- The California-based ImmunityBio launched a Phase 1 trial of a Covid-19 vaccine using Ad5 in October.
Do People Participating in Ad5 COVID Vaccine Trials Know About This Hypothetical HIV Risk?
Possibly not—and that would be a huge problem, Buchbinder said. “These vaccines are being tested in South Africa, where the PrEP [pre-exposure prophylaxis] uptake is low. That’s our concern,” she said. “People need to consent to increased risk.” She added that HIV infection rates should be monitored to ensure there is no increase in HIV infections in the vaccine arms.
TheBodyPro reached out all four companies studying vaccines with Ad5-vectored vaccines to find out if they had notified any of their trial subjects about the possible HIV risk associated with their vaccines. None responded to requests for comment.
What Are the Chances of Approval for a COVID-19 Vaccine Using the Ad5 Vector?
Approval depends on several things. Most importantly, the vaccine would need to work safely—and stringent regulators, including those in Australia, the European Union, Japan, and the U.S. set a high bar for proof of safety and effectiveness.
It’s unlikely these Ad5 vector COVID-19 vaccines would be used in the U.S., due to the Food and Drug Administration’s strict standards, according to John Moore, Ph.D., a professor of microbiology and immunology at Weill Cornell Medical College. “But in the rest of the world, they might be,” he said. For instance, he added, China and Russia may offer their vaccines widely by giving them away or selling them at cost to resource-poor nations that also have high rates of HIV.
In fact, Russia has taken precisely this approach with its Ad5 vector vaccine, Sputnik V: Even before any study results were publicly released, Russia announced it had negotiated agreements to supply the vaccine to several countries, including Argentina, Brazil, India, and Mexico.
That said, even for a resource-poor country with a high rate of HIV that could especially use an inexpensive COVID-19 vaccine, Warren said there are some safeguards in place.
“Zambia, for example, would need the vaccine to be pre-qualified through the WHO [World Health Organization] and then their own regulator could approve it,” Warren said. “But if they want to distribute the vaccine, they would likely go through Gavi [an international public-private partnership aimed at improving access to vaccinations], and would use South Africa to do that. There is a high degree of awareness in South Africa (about Ad5 and the risk of HIV), and they would have a lot of questions.”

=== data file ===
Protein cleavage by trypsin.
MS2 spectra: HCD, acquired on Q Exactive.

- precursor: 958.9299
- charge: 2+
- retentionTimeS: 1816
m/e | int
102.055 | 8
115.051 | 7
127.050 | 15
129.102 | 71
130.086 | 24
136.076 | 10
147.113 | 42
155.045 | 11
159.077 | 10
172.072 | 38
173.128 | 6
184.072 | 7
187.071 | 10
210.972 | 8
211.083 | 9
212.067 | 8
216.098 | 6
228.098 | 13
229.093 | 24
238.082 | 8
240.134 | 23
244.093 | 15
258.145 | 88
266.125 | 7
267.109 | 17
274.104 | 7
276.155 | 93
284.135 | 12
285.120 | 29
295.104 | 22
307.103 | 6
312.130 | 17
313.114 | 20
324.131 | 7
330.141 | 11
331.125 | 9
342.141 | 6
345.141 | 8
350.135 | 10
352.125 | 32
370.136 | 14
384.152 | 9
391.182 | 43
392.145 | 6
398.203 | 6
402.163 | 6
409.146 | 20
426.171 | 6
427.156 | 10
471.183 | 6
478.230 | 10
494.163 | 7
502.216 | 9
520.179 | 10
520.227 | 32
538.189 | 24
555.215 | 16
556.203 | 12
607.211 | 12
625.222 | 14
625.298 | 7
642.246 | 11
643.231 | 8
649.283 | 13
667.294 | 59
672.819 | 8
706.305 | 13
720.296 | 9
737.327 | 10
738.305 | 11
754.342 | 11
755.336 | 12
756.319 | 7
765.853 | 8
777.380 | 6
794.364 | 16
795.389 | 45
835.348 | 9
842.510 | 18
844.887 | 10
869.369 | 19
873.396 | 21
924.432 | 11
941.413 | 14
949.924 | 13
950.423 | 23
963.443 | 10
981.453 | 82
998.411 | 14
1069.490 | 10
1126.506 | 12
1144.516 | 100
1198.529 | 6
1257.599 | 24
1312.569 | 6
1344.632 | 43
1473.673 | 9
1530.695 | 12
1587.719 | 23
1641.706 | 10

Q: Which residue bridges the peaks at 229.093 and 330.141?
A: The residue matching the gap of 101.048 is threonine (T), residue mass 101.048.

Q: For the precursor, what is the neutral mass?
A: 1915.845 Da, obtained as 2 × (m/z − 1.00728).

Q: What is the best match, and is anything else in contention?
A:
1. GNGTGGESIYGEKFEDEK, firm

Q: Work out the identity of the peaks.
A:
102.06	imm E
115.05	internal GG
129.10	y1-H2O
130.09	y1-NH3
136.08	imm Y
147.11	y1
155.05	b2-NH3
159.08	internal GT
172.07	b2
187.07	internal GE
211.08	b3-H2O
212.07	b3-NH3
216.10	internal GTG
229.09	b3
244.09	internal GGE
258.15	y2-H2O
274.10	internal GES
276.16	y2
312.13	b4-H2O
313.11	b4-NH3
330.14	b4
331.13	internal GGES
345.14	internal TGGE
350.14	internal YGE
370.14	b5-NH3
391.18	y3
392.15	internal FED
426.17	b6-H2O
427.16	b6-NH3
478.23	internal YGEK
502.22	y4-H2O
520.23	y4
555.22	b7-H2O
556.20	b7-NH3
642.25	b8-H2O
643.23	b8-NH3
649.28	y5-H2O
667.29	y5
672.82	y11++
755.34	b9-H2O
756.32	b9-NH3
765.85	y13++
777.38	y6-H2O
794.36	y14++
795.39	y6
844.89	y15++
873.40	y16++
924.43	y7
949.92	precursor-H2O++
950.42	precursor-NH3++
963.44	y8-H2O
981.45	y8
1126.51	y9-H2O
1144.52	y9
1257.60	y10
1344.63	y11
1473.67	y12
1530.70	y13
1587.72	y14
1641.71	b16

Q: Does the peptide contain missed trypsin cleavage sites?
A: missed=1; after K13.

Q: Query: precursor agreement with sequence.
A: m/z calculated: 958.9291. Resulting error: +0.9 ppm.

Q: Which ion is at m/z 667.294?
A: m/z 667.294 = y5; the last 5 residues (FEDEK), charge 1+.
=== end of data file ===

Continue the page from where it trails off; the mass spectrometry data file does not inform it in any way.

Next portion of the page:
Warren added that all vaccines, whether they use an Ad5 vector or not, must have a full safety and efficacy review, as well as a robust regulatory process. “I hope we don’t see manufacturers cutting corners. Right now it’s just a war of press releases, and China and Russia are opaque. The need for trust and transparency is high. Show us the data.”
If any Ad5 vaccines are approved, they would come with an HIV risk caution, Warren said.
Will Ad5 Vectors Work as Well as (or Better Than) Other COVID-19 Vaccines?
That’s still unclear, because very little data has been made available yet.
In November, a press release from the Russian Direct Investment Fund claimed that an interim analysis of the country’s Ad5 vaccine candidate, Sputnik V, showed it had 92% efficacy. However, the review included only 20 total COVID-19 cases in the vaccinated and placebo groups combined—far too few for the claim be convincing, Moore and other experts say.
Beyond that press release, no reliable data on the effectiveness of an Ad5 vector vaccine for COVID-19 have yet been published in peer-reviewed journals or presented at reputable medical conferences.
If an Ad5 Vaccine May Increase HIV Risk, Does That Mean It Would Cause PrEP to Not Work?
No; PrEP will still work to prevent HIV regardless of the COVID-19 vaccine a person receives. “If someone is on PrEP, which is highly active, I would think this would not be an additional risk,” Buchbinder said. “The challenge is in giving the vaccine to people not on PrEP.”
While countries like the U.S. have a relatively high rate of PrEP use compared to elsewhere in the world, countries in sub-Saharan Africa have an especially low PrEP-to-need ratio, for instance.